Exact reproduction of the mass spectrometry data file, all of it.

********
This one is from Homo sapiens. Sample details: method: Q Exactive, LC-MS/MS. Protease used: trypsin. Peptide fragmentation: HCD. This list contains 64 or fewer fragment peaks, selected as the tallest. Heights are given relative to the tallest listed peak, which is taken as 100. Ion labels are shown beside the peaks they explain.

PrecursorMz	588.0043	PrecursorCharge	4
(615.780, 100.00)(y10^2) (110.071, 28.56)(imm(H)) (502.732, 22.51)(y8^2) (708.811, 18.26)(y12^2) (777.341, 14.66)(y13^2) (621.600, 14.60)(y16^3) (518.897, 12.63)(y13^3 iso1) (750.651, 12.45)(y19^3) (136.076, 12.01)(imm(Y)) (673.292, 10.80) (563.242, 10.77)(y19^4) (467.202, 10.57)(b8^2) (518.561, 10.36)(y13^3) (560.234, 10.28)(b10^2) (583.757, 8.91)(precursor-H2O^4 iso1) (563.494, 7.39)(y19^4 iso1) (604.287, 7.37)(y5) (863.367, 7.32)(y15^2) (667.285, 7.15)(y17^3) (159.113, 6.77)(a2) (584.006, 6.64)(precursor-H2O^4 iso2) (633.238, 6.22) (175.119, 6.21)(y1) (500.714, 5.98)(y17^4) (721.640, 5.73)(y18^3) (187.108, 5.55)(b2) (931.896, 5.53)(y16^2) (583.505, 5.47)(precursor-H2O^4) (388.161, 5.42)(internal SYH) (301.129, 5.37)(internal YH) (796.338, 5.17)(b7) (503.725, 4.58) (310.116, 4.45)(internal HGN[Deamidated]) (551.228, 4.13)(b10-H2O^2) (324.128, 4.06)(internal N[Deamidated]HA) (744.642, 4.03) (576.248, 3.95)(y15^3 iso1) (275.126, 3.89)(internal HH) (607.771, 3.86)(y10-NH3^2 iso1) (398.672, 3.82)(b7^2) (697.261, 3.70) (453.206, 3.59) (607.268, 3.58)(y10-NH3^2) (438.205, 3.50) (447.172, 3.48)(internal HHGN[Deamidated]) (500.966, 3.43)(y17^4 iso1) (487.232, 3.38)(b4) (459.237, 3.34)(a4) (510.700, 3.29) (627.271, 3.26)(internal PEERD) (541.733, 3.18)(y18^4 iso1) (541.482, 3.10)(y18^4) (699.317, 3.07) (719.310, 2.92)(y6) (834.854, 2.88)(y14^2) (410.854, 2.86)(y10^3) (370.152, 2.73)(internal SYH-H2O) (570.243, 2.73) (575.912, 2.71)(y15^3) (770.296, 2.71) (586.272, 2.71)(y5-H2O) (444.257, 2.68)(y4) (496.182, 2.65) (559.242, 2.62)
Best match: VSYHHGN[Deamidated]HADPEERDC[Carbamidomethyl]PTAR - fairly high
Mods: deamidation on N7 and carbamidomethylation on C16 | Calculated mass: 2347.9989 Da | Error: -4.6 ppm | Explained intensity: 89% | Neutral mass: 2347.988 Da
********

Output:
This one is from Homo sapiens. Sample details: method: Q Exactive, LC-MS/MS. Protease used: trypsin. Peptide fragmentation: HCD. This list contains 64 or fewer fragment peaks, selected as the tallest. Heights are given relative to the tallest listed peak, which is taken as 100. Ion labels are shown beside the peaks they explain.

PrecursorMz	588.0043	PrecursorCharge	4
(615.780, 100.00)(y10^2) (110.071, 28.56)(imm(H)) (502.732, 22.51)(y8^2) (708.811, 18.26)(y12^2) (777.341, 14.66)(y13^2) (621.600, 14.60)(y16^3) (518.897, 12.63)(y13^3 iso1) (750.651, 12.45)(y19^3) (136.076, 12.01)(imm(Y)) (673.292, 10.80) (563.242, 10.77)(y19^4) (467.202, 10.57)(b8^2) (518.561, 10.36)(y13^3) (560.234, 10.28)(b10^2) (583.757, 8.91)(precursor-H2O^4 iso1) (563.494, 7.39)(y19^4 iso1) (604.287, 7.37)(y5) (863.367, 7.32)(y15^2) (667.285, 7.15)(y17^3) (159.113, 6.77)(a2) (584.006, 6.64)(precursor-H2O^4 iso2) (633.238, 6.22) (175.119, 6.21)(y1) (500.714, 5.98)(y17^4) (721.640, 5.73)(y18^3) (187.108, 5.55)(b2) (931.896, 5.53)(y16^2) (583.505, 5.47)(precursor-H2O^4) (388.161, 5.42)(internal SYH) (301.129, 5.37)(internal YH) (796.338, 5.17)(b7) (503.725, 4.58) (310.116, 4.45)(internal HGN[Deamidated]) (551.228, 4.13)(b10-H2O^2) (324.128, 4.06)(internal N[Deamidated]HA) (744.642, 4.03) (576.248, 3.95)(y15^3 iso1) (275.126, 3.89)(internal HH) (607.771, 3.86)(y10-NH3^2 iso1) (398.672, 3.82)(b7^2) (697.261, 3.70) (453.206, 3.59) (607.268, 3.58)(y10-NH3^2) (438.205, 3.50) (447.172, 3.48)(internal HHGN[Deamidated]) (500.966, 3.43)(y17^4 iso1) (487.232, 3.38)(b4) (459.237, 3.34)(a4) (510.700, 3.29) (627.271, 3.26)(internal PEERD) (541.733, 3.18)(y18^4 iso1) (541.482, 3.10)(y18^4) (699.317, 3.07) (719.310, 2.92)(y6) (834.854, 2.88)(y14^2) (410.854, 2.86)(y10^3) (370.152, 2.73)(internal SYH-H2O) (570.243, 2.73) (575.912, 2.71)(y15^3) (770.296, 2.71) (586.272, 2.71)(y5-H2O) (444.257, 2.68)(y4) (496.182, 2.65) (559.242, 2.62)
Best match: VSYHHGN[Deamidated]HADPEERDC[Carbamidomethyl]PTAR - fairly high
Mods: deamidation on N7 and carbamidomethylation on C16 | Calculated mass: 2347.9989 Da | Error: -4.6 ppm | Explained intensity: 89% | Neutral mass: 2347.988 Da